China’s New Space Nuclear Reactor Might Be 100 Times More Powerful Than NASA’s

And the prototype design is already completed.
Chris Young

China's space program has completed a prototype design for a powerful nuclear reactor, a report from the South China Morning Post reveals.

The country's space program is building the device to keep up with other space agencies that have also drawn plans to go nuclear, such as NASA, which recently made a call for private firms to develop a nuclear fission system to power missions on the Moon within 10 years.

China and the U.S. enter a new space race

China's space program, which has already built some of the components for its full reactor, wants to power future missions to the Moon and Mars with nuclear energy. China's reactor will be able to generate one megawatt of electric power, making it 100 times more powerful than the device NASA wants to send to the Moon by 2030. NASA's nuclear fission system will be capable of providing roughly 40 kilowatts of power, which the U.S. space agency says would be enough to power 30 households for a decade.

China’s New Space Nuclear Reactor Might Be 100 Times More Powerful Than NASA’s
An artist's impression of NASA's in-development nuclear fission system. Source: NASA

Last month, China launched its second crewed mission to its space station. NASA recently pushed back its Artemis Moon landings to 2025 from their original launch date of 2024, partly due to a protracted legal dispute with Jeff Bezos' Blue Origin over the awarding of a Moon lander contract to SpaceX. This led NASA administrator Bill Nelson to raise the concern that China might send humans to the Moon before NASA gets there again.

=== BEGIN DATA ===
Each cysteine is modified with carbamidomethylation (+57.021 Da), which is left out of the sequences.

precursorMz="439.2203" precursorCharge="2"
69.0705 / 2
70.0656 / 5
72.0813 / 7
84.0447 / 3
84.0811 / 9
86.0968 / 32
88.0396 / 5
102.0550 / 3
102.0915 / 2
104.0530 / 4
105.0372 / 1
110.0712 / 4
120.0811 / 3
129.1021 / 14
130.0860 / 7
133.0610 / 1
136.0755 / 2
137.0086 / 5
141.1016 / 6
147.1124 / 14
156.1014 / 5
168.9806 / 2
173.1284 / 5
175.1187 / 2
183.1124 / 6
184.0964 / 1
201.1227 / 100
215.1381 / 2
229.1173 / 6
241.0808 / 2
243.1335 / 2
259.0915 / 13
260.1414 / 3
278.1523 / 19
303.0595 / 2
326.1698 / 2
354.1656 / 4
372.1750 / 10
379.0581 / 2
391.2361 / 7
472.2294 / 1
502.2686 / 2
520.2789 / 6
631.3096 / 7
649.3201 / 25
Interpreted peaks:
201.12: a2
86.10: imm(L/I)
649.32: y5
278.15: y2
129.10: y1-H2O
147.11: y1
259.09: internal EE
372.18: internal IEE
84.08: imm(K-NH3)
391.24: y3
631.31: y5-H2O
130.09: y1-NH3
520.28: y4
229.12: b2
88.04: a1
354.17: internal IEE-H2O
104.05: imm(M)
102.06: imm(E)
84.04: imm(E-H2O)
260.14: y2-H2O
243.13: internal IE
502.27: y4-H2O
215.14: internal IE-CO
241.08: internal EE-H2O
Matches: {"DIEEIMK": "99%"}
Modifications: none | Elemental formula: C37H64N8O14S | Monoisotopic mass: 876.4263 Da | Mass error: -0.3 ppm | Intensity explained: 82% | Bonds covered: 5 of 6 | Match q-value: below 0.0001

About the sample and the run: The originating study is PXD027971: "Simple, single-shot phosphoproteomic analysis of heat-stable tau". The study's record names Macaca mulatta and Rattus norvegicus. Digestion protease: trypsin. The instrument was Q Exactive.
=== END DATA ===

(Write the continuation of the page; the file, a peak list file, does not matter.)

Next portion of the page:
NASA says it must go nuclear to compete with China

Though little is known in the way of specifications when it comes to the secretive nuclear reactor project, the South China Morning Post states that two scientists who took part in the project confirmed to them this week that the prototype for the reactor was completed, as well as some critical components of the finished reactor.

There is some concern that the secrecy surrounding China's space nuclear reactor program means there may be a lack of government regulation in the case of an accident, such as a launch accident that could spread radioactive materials in orbit. "It is urgently needed to establish a safety evaluation and management system that is suitable to our country’s technological status, increase the transparency in research and development progress to reduce the concerns of the general public," Zhang Ze, a space scientist at the Shanghai Institute of Space Propulsion, told the South China Morning Post.

In 2019, China also sent a small radioactive battery to the Moon aboard the Yutu 2 rover, which was the first to land on the far side of the Moon in 2019. That device was only capable of generating a few watts to help the rover make during protracted lunar nights. The new nuclear reactor prototype is part of a much more ambitious project that sees China aim to position itself as the world leader in space. In fact, earlier this year, NASA stated at a Congressional committee hearing that the U.S. must up its efforts to develop nuclear-powered spacecraft in order to compete with China.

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